Fintech Trend 3: Expanding asset classes for investment

New-age investors have a greater risk appetite as compared to their predecessors. They are always on the lookout for high-risk, high-return asset class like stocks over traditional options such as fixed deposits and mutual funds. Needless to say, investment goals are evolving in accordance with income, age, and generations. Many millennials and Gen Z are inclined to invest so that they can prepare for early retirement. Owing to these trends, wealth management platforms and stock trading platforms like IndMoney, Zerodha, and Groww will continue to see adoption as more retail investors enter the public markets. Newer asset classes such as cryptocurrency, Non-Fungible Tokens (NFTs), and fractional real estate will gain further traction.

Fintech Tend 4: Serving the underserved economy with viable loan options

For years, certain sections of society have faced economic obstacles while applying for loans or building credit scores. New-age startups, specifically Non-Banking Financial Companies (NBFCs), have significantly penetrated underserved sections with new credit disbursal methods. These futuristic fintech platforms are leveraging artificial intelligence, machine learning, and consumer behavioral analysis, among other tools, to use more comprehensive credit underwriting measures. On the back of these advancements, solutions like social scores for consumer lending and small-ticket loans to the underserviced economy, which isn't part of the formal banking channels, started pouring remarkably. To continue this unprecedented growth, fintech alliances with standard bank lending and further enhancing value proposition will give brands an edge above their predecessors.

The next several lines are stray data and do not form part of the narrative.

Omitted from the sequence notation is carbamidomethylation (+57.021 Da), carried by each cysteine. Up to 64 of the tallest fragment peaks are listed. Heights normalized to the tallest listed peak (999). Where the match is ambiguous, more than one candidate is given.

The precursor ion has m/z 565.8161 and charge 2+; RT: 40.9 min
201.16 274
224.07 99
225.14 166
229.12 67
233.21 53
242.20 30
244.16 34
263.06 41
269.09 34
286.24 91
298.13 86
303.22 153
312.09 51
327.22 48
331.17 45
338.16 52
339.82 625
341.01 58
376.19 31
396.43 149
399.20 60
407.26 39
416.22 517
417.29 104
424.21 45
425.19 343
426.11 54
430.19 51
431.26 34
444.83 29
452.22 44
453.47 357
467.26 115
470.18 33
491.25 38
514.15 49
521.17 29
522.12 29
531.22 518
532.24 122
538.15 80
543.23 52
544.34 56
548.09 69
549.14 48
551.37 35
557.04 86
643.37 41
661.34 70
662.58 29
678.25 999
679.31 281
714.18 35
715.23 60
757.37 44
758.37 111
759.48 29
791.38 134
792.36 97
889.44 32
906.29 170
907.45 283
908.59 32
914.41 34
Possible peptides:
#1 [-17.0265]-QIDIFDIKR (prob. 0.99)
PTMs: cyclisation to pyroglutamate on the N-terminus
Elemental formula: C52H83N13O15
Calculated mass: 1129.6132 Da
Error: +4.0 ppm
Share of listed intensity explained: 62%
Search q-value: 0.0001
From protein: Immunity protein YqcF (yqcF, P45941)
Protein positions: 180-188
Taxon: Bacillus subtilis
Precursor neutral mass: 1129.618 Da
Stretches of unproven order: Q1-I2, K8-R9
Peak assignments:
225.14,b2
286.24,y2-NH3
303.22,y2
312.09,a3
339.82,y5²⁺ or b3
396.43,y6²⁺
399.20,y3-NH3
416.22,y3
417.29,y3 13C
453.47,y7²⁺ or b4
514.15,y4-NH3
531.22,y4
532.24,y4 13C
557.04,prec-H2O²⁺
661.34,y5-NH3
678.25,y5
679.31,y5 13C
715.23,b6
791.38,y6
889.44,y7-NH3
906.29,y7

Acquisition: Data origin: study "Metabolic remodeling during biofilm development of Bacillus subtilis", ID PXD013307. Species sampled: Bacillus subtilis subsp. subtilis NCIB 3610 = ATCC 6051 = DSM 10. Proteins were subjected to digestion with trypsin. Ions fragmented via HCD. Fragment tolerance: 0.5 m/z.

Fintech Tend 5: Zero percent EMIs to encourage the purchase of products

Over the past decade, retailers and bankers have developed innovative solutions to counter the economic slowdown. One such measure was offering interest-free equated monthly installments (EMIs). Zero-interest EMIs in conjunction with brands to encourage the purchase of products has worked exceptionally well. Leading brands such as Dyson, FabIndia, MegaMart, Lifestyle, and Godrej have stated time and again that zero-interest EMI options are far more fruitful than any bumper discounts they could have offered. For most goods, the interest loan is relatively insignificant, and therefore such loans get instant approval with minimal hassle or documentation. The spurt in this particular category will continue in the upcoming years, especially because most consumers today prefer buying products that offer some form of discount or cashback.

Final Word

The aforementioned trends are just scratching the surface of the fast-evolving fintech segment. Given that average income is increasing every year and consumers are becoming more and more aware of financial attributes, it is safe to say that the real might of the fintech industry is yet to come.

(Neha Khanna is Director, ValPro.)